King George VI Declines to Open a Bridge for Scottish Lady Mar 1936 Glamis Castle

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Fine signed letter from King George VI (1895-1952), dated 14th August 1936, written as Duke of York from Glamis Castle in Scotland,childhood home of Queen Elizabeth, the Queen Mother. Written on his personal embossed mourning stationery discussing his busy schedule and that he has no time to open a bridge. The letter was written to Lady Violet Mar (1868-1938) nee Ashley-Cooper, wife of Walter Erskine, 12th Earl of Mar and Kellie, a Scottish nobleman.

"Dear Lady Mar,

Thank you very much for your letter, asking us to come & stay with you at Alloa in October.

I have told Lord Elgin that I am afriad I cannot manage to fit in the opening of the bridge in October this year. I shall probably have to go south early in October after my return here, & I shall be very fully engaged in London from the middle of the moneth.

I regret that I cannot do this function, & I hope you will realise that I would have done so had it been at all possible.

I have had a letter written to Lord Elgin to this effect from London.

Thanking you again so much for asking us to stay with you.

Yours very sincerely


He was King of the United Kingdom and the Dominions of the British Commonwealth from 11th December 1936 until his death. He was the last Emperor of India and the first Head of the Commonwealth.

Known as Albert until his accession, George VI was born in the reign of his great-grandmother Queen Victoria, and was named after his great-grandfather Albert, Prince Consort. As the second son of King George V, he was not expected to inherit the throne and spent his early life in the shadow of his elder brother, Edward. He attended naval college as a teenager, and served in the Royal Navy and Royal Air Force during the First World War. In 1920, he was made Duke of York. He married Lady Elizabeth Bowes-Lyon in 1923 and they had two daughters, Elizabeth and Margaret. In the mid-1920s, he had speech therapy for a stammer, which he never fully overcame.

George's elder brother ascended the throne as Edward VIII upon the death of their father in 1936. However, later that year Edward revealed his desire to marry divorced American socialite Wallis Simpson. British Prime Minister Stanley Baldwin advised Edward that for political and religious reasons he could not marry a divorced woman and remain king. Edward abdicated in order to marry, and George ascended the throne as the third monarch of the House of Windsor.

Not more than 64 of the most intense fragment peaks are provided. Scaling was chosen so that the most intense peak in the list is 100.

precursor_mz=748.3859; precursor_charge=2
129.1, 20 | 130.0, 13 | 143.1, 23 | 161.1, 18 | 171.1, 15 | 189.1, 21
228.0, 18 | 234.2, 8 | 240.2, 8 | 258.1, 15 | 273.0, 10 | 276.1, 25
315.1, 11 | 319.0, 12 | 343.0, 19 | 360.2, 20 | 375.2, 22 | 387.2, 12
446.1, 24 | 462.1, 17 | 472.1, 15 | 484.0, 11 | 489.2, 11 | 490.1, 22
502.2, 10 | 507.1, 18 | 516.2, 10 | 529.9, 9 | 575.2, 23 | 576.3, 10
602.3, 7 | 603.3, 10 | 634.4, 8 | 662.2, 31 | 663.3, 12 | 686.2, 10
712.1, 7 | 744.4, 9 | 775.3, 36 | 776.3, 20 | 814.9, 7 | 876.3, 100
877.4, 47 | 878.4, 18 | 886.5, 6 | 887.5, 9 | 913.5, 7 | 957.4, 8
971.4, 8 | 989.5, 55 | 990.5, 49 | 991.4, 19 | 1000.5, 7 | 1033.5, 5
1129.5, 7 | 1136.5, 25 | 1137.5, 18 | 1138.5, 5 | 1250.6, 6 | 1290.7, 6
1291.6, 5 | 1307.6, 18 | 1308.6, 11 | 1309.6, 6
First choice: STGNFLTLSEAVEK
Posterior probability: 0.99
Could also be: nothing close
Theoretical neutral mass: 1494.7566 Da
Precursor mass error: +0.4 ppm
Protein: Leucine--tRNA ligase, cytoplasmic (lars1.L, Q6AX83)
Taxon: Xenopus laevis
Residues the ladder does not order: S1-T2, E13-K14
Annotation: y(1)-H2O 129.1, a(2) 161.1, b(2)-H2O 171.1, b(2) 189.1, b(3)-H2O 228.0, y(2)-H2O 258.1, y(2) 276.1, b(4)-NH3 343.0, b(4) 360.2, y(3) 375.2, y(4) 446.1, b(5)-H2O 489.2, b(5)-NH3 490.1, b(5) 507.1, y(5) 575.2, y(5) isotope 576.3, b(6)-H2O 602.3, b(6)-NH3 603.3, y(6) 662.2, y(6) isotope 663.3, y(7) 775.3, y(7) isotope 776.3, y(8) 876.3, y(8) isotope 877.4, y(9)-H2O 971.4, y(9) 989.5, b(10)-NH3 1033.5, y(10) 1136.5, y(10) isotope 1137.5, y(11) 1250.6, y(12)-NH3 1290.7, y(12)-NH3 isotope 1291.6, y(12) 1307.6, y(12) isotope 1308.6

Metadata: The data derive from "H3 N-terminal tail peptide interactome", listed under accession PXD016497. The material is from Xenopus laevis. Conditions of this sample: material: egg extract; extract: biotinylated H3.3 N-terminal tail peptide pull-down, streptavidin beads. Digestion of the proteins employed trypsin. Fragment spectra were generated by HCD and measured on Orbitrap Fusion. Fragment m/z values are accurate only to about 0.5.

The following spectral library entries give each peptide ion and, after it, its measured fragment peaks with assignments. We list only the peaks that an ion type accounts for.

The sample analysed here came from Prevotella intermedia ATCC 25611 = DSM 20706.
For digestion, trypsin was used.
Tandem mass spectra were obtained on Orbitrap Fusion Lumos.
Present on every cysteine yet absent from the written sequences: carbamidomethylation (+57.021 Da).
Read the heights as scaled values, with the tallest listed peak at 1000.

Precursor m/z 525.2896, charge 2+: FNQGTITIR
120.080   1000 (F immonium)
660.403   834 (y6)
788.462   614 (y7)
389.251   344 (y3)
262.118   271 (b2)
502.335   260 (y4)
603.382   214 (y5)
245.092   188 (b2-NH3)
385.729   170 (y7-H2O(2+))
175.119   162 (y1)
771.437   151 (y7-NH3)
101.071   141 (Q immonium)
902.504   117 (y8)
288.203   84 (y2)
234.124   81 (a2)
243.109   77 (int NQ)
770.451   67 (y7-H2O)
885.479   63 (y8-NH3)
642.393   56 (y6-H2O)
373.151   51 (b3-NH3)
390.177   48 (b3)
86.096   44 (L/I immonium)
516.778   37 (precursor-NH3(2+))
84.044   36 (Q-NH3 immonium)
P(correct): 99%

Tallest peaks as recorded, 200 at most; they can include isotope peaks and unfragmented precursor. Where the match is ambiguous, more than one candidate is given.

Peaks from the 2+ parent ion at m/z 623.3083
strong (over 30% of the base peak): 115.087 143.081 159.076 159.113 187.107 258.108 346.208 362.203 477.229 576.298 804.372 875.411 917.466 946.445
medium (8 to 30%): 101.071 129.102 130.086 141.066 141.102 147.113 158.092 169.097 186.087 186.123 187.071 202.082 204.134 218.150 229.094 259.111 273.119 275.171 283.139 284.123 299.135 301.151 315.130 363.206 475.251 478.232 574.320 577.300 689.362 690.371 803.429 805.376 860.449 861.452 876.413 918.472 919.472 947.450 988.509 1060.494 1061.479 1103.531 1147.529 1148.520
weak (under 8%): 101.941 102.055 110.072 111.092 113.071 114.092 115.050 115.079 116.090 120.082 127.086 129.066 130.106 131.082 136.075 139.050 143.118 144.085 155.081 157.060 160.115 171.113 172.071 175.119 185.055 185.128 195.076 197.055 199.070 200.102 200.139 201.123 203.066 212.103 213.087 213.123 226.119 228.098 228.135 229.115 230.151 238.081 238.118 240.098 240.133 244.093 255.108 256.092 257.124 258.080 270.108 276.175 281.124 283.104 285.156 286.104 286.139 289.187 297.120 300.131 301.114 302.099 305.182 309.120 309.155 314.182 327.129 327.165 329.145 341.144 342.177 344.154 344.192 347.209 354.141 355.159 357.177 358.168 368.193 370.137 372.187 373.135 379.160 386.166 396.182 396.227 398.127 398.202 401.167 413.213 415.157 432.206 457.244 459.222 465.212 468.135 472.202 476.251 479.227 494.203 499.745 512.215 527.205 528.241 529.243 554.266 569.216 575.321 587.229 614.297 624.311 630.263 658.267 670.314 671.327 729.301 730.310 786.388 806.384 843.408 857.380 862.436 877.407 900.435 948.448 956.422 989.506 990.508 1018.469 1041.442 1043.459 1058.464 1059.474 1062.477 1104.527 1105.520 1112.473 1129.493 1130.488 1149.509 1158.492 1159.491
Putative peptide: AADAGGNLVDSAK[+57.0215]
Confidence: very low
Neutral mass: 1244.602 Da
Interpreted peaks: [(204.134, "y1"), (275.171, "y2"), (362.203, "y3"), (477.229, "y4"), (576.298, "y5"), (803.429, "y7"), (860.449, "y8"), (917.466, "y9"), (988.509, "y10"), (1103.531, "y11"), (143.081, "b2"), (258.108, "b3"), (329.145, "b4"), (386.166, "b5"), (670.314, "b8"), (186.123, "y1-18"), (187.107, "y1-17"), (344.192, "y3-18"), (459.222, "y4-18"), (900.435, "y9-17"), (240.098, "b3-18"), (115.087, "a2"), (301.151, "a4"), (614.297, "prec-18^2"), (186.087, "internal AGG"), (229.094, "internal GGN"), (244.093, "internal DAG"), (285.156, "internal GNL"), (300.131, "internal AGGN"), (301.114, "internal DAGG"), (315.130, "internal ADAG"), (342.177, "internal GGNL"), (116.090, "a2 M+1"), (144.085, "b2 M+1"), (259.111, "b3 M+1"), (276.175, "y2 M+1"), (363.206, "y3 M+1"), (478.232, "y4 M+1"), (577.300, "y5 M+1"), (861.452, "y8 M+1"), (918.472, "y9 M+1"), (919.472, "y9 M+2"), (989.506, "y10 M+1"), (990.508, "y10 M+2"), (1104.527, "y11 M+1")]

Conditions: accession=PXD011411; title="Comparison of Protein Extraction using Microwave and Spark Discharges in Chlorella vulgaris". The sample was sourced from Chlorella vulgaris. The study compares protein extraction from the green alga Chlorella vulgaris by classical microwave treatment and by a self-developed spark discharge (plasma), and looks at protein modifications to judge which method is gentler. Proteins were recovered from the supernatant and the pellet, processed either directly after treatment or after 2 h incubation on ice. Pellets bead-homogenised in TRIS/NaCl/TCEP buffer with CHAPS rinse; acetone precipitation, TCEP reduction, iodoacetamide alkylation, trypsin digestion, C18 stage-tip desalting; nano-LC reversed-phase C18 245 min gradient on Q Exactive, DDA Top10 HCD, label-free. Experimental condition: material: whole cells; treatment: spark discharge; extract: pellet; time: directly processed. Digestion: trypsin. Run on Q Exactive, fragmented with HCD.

During George's reign, the break-up of the British Empire and its transition into the Commonwealth of Nations accelerated. The parliament of the Irish Free State removed direct mention of the monarch from the country's constitution on the day of his accession. The following year, a new Irish constitution changed the name of the state to Ireland and established the office of President. From 1939, the Empire and Commonwealth – except Ireland – was at war with Nazi Germany. War with Italy and Japan followed in 1940 and 1941, respectively. Though Britain and its allies were ultimately victorious in 1945, the United States and the Soviet Union rose as pre-eminent world powers and the British Empire declined. After the independence of India and Pakistan in 1947, George remained king of both countries, but relinquished the title of Emperor of India in June 1948. Ireland formally declared itself a republic and left the Commonwealth in 1949, and India became a republic within the Commonwealth the following year. George adopted the new title of Head of the Commonwealth. He was beset by health problems in the later years of his reign. He was succeeded by his eldest daughter, Elizabeth II.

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